Work, play and decay in Sicily

Street scene Messina

 Socially Sicilians are very closed in and insular people. Not to say they are dull, on the contrary they are as warm-hearted and vivacious as anyone, they simply are reserved. Their distinct dialect keeps foreigners firmly locked outside of a conversation. Even as you open the code of their language there is precious little small talk in their lives other than the insipid gossip which keeps their society’s wheels oiled, no sharing of real emotions or opinions with others unless it involves politics or sport, then they posture and yell as much as they please.

The most astounding form of decay in Sicily is the corruption which has seeped into every aspect of society. There is corruption in public works, employment, education and health. The most stunning thing is people stuck in the cycle are only harming themselves and their fellow Sicilians, their own relatives, friends, society and their country.

I’m not a politician nor an economist but the corruption here is a very real part of life and infiltrates every aspect of Sicilian society. Fraud is rampant and public, it has lost its shame and now has become normal. There are many excuses for it from the large population, high unemployment, to the belief it has simply always been like this. Perhaps I’m being too idealistic, but I don’t accept any of these excuses. For me it is about making the right ethical decisions. Why would anybody choose corruption over honesty?

Children are taught unquestioned dishonesty from an early age. At school their teachers have been chosen by a distorted system. All teachers in the public school are assigned employment through a complex lottery since there are more applicants than positions, not only in the education sector but in all professions.

The first step in this gambling employment system is for everyone to sit an exam which classifies the applicants according to their results. Each person is assigned different points according to qualifications, experience and courses attended.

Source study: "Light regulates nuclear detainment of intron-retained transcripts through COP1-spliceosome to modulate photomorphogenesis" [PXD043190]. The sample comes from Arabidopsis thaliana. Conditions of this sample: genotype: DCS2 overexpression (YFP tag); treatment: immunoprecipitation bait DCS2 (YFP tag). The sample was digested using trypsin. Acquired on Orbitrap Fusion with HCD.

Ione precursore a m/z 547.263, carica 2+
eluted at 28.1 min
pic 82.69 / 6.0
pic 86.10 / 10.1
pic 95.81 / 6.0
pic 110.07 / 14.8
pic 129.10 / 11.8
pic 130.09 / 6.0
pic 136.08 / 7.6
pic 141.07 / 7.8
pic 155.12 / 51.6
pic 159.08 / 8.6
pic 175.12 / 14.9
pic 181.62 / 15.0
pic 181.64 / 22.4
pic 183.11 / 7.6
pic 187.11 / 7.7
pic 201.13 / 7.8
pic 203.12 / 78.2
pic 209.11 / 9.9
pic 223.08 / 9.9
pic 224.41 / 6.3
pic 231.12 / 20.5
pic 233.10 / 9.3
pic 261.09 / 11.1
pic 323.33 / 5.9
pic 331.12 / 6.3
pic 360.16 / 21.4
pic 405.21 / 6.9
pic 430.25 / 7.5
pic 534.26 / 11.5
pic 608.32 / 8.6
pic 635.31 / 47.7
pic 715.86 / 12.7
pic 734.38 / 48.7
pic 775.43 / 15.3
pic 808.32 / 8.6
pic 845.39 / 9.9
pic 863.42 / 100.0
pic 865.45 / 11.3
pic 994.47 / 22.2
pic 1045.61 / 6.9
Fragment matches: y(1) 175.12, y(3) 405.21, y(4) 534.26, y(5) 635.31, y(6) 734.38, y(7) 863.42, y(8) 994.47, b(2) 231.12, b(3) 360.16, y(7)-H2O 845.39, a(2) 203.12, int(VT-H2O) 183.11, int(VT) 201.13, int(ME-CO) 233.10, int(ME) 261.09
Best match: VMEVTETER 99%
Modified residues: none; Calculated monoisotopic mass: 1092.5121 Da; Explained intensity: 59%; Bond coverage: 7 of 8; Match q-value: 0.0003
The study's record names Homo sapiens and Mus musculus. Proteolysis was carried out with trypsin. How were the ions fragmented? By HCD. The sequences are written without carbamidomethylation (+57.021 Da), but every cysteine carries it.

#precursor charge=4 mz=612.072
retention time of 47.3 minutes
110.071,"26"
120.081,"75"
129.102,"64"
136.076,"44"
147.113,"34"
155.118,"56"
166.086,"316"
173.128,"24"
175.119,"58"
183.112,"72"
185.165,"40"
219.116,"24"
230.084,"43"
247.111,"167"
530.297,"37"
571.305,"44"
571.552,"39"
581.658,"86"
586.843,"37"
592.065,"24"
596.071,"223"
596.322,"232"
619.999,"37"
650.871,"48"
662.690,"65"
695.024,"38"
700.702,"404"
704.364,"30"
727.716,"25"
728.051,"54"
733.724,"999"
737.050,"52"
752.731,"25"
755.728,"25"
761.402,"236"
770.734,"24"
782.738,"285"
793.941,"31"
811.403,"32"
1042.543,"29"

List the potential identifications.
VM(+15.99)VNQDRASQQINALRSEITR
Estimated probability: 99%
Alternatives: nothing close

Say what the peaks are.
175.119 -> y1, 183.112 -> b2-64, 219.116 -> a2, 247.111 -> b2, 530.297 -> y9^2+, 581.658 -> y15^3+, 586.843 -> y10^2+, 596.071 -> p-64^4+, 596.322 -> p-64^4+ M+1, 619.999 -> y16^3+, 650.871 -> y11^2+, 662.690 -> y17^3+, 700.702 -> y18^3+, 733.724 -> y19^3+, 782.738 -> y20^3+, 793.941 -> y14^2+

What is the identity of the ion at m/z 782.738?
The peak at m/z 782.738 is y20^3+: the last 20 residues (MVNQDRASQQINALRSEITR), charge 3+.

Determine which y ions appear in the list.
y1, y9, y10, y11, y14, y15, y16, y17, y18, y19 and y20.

This super classification ladder is the basis for the allocation of employment positions which are assigned by working down the list from top to bottom. On the face of it, it seems relatively fair, only those administering this lottery can call a teacher at any moment. If the teacher isn’t home or is unavailable they pass onto the next name on the list. Those who are skipped are put back into the mix of the classification to be recalled only after every other name has been called. It is common if the person telephoning doesn’t know the person on the list they will skip ahead until they find someone they like.

There are many other ways of manipulating the classification: some teachers have gone in search of a political favor from a minister of government or a union or they might conveniently be the son, daughter, god child, niece or nephew of someone important who can push them up the list or they can simply bribe someone to be put onto the list. It is common to see the answers of the initial exams leaked beforehand, giving certain people perfect exam results. So those who get the jobs aren’t those best qualified, they are those with the best network.